Ramón Emeterio Betances: Considered the father of Puerto Rican Independence – El Padre de la Patria – Betances, born in Cabo Rojo, was the son of Dominican and Puerto Rican parents and was of mixed racial ancestry. A doctor and surgeon, having earned his medical degree at the University of Paris, he also became known as El Padre de los Pobres (The Father of the Poor) because he dedicated much of his practice to treating the poor in Puerto Rico.

A resolute abolitionist, he, along with other activists, founded a clandestine civic organization in 1856 dedicated to the liberation of enslaved people on the island, the Secret Abolitionist Societies.  Each society approached the shared mission differently, and Betances’s group bought the freedom of many children born into slavery. This activity led to the Spanish colonial government exiling him on various occasions. In 1867, he fled to the Dominican Republic, where he founded and led the Revolutionary Committee of Puerto Rico and–, the following year, planned “El Grito de Lares,” the first armed rebellion against colonial rule on the island. The effort failed, and Betances fled to New York, where he continued to work with other revolutionary leaders toward independence for Puerto Rico, Cuba, and the Dominican Republic.

A prolific writer, while in exile, he wrote the seminal proclamation Los Diez Mandamientos de los Hombres Libres (the Ten Commandments of Free Men), which called for the abolition of slavery and the right to freedom of speech, worship, and elections. While Betances spent his final years outside of his homeland, he lived to see the fruits of his and his compatriots’ labor when, on March 22, 1873, the Spanish National Assembly (the island was still a colony) finally abolished slavery in Puerto Rico.


  • Puerto Rico –the island celebrates its Día de la Abolición de Esclavitud (Emancipation Day) on March 22, which is an official holiday. Similar to Juneteenth, Emancipation Day honors the history of the African diaspora and the people and leaders, like Betances – among others – who fought for freedom and justice. Puerto Ricans mark the consequential date with traditional cuisine, music, song, and dance – the plena and bomba.
  • Nacimiento de los Negros, Coahuila, Mexico – The Afro-Mexican town of El Nacimiento de los Negros, about 100 miles from the Texas border, has celebrated Juneteenth since as early as the 1870s. That’s because in the 1800s, many Black Seminoles – who were formerly enslaved people who escaped bondage and aligned themselves with Indigenous Seminoles of Florida to fight the U.S. in the Seminole wars – were forced to relocate to designated Indian Territory in Oklahoma. During that time, John Horse, who was of Indigenous and Black ancestry, led a group of Black Seminoles and Native Americans to Mexico, where slavery had been abolished 20 years earlier, and settled in El Nacimiento in 1852.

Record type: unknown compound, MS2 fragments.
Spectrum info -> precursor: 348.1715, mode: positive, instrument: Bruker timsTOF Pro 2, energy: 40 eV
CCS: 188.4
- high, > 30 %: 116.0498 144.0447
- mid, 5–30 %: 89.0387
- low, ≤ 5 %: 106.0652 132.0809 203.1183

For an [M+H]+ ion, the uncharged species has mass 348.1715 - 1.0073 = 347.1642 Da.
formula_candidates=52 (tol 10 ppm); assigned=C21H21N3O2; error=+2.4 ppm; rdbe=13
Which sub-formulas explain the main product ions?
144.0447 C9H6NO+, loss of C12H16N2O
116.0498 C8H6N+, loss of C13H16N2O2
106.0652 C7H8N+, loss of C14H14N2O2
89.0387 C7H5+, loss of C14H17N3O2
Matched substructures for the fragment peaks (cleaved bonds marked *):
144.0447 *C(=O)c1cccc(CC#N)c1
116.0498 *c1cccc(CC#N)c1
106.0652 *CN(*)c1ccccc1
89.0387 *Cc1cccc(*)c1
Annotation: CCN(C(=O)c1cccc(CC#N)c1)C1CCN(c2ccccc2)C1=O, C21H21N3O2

An estimated 3,000 to 5,000 people crossed the border from the 1830s up to emancipation to secure their freedom and escape slavery, creating what is known as the Southern Underground Railroad.

Today, the town is home to descendants of the Black Seminoles, Afro-Indigenous families known as Mascogos, and they have celebrated Dia de Los Negros on June 19th for about 150 years. The commemorative festivities – music, dance, and food – combine Indigenous, Black, and Mexican cultural influences, as well as a parade of horseback riders, the cabalgata.


Of course, we must acknowledge that the end of slavery did not equate to meaningful social equity or access to opportunities for formerly enslaved people and their descendants. It took the U.S. another hundred years to address the segregationist policies – like those that Emiliano Mundrucu first took on – through the Civil Rights Movement. However, many of the same issues persist today. Latin America has also experienced a similar historical trajectory.

However, celebrating emancipation and honoring the heroes who made it possible in the U.S. and throughout the Americas serve as a shared reminder of the resilience of African Americans and Afro-Latinos and of our deeply interconnected history and present. Juneteenth is an opportunity for all Americans to celebrate that resilience and the contributions of those heroes toward a more equal, just society. It’s an opportunity to celebrate solidarity and the hope and pride that the African diaspora holds for its ancestors and the future.

To learn more, here are some enlightening resources:



Special thanks to UnidosUS’s Racial Equity Initiative Advisor, José Gregory, A.P. U.S. History Teacher at Marist School, and College Board Consultant, for his guidance and insight on this post.